Cite this article: McCleery RA, Sovie A, Reed
RN, Cunningham MW, Hunter ME, Hart KM.
2015 Marsh rabbit mortalities tie pythons to
the precipitous decline of mammals in the
Everglades. Proc. R. Soc. B 282: 20150120.
Received: 20 January 2015
Accepted: 23 February 2015
Burmese python, marsh rabbit, Everglades
Author for correspondence:
Robert A. McCleery
Electronic supplementary material is available
at http://dx.doi.org/10.1098/rspb.2015.0120 or
& 2015 The Author(s) Published by the Royal Society. All rights reserved.
Marsh rabbit mortalities tie pythons to
the precipitous decline of mammals in
Robert A. McCleery1, Adia Sovie1, Robert N. Reed2, Mark W. Cunningham3,
Margaret E. Hunter4 and Kristen M. Hart5
1Department of Wildlife Ecology and Conservation, University of Florida, Gainesville, FL, USA
2United States Geological Survey, Fort Collins Science Center, Fort Collins, CO, USA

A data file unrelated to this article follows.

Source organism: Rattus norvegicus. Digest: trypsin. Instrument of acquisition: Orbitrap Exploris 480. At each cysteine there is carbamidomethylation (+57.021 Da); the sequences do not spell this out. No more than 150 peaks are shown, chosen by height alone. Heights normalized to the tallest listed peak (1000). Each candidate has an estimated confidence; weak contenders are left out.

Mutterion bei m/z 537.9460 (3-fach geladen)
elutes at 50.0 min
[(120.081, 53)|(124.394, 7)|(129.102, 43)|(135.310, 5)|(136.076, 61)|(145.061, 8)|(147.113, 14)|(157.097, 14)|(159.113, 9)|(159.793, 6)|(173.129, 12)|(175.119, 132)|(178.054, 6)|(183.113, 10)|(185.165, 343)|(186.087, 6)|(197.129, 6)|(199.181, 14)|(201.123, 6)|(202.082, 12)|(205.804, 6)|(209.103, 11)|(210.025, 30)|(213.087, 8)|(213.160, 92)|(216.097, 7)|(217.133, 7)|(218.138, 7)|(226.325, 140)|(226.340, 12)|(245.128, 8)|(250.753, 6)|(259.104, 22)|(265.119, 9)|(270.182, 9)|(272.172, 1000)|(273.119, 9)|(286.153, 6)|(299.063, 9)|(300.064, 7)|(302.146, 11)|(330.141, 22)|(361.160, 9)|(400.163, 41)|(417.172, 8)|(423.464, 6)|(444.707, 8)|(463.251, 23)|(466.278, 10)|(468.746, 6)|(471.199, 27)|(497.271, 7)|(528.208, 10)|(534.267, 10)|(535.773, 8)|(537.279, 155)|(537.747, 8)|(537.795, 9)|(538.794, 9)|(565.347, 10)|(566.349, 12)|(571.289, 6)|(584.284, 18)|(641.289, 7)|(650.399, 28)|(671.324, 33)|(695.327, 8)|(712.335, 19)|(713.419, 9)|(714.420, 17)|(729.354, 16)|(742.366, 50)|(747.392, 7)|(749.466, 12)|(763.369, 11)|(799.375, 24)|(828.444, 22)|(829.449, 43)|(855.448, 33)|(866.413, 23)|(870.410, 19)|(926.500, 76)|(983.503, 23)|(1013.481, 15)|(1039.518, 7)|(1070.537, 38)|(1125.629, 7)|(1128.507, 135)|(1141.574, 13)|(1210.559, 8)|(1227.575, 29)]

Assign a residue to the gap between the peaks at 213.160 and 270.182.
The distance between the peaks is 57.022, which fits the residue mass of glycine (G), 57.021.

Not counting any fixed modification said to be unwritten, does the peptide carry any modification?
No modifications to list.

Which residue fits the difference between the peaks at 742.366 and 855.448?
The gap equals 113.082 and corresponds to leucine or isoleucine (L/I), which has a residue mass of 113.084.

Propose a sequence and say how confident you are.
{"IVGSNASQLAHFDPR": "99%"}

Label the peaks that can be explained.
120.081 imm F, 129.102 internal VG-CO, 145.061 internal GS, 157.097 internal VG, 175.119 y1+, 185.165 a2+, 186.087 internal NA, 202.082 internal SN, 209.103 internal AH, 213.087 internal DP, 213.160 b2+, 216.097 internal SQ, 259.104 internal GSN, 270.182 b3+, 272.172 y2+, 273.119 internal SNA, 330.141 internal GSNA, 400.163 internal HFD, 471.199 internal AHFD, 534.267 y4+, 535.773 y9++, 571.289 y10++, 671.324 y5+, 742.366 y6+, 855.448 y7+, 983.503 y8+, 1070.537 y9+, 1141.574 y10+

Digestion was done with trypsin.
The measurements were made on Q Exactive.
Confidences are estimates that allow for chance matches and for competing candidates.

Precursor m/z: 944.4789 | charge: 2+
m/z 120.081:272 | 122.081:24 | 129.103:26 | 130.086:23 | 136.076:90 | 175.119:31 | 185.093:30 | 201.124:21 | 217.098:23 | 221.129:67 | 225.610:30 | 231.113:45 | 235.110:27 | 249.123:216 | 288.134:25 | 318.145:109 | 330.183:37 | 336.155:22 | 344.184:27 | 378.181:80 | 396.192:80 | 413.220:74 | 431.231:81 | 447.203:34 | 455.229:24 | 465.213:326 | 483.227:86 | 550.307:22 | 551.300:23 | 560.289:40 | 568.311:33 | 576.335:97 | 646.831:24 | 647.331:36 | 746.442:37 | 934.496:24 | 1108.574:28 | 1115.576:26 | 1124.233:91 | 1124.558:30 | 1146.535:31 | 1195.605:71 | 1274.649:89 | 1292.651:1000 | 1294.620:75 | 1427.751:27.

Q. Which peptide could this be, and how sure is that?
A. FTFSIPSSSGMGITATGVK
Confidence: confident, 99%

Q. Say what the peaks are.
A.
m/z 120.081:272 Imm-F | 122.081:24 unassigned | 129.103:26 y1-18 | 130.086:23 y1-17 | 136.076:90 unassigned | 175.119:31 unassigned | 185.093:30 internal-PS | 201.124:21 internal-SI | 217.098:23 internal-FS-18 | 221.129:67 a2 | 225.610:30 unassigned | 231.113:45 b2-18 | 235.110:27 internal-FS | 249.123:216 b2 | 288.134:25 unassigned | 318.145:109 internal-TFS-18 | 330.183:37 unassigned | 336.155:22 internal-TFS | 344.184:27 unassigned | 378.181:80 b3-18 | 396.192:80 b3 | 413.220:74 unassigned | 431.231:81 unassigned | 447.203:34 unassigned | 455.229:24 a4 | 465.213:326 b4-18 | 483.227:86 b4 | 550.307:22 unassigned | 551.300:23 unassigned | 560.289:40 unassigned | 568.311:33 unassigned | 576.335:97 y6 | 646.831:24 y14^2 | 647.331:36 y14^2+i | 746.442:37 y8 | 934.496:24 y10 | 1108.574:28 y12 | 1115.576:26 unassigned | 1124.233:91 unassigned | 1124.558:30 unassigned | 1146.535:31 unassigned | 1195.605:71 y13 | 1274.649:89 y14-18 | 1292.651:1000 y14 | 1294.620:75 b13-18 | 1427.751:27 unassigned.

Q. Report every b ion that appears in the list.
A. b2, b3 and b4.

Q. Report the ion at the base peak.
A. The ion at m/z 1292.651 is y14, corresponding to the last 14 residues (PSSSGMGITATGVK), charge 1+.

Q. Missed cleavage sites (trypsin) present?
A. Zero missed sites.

3Florida Fish and Wildlife Conservation Commission, Gainesville, FL, USA
4United States Geological Survey, Southeast Ecological Science Center, Gainesville, FL, USA
5United States Geological Survey, Southeast Ecological Science Center, Davie, FL, USA
To address the ongoing debate over the impact of invasive species on native
terrestrial wildlife, we conducted a large-scale experiment to test the hypoth-
esis that invasive Burmese pythons (Python molurus bivittatus) were a cause
of the precipitous decline of mammals in Everglades National Park (ENP).
Evidence linking pythons to mammal declines has been indirect and
there are reasons to question whether pythons, or any predator, could
have caused the precipitous declines seen across a range of mammalian
functional groups. Experimentally manipulating marsh rabbits, we found
that pythons accounted for 77% of rabbit mortalities within 11 months of
their translocation to ENP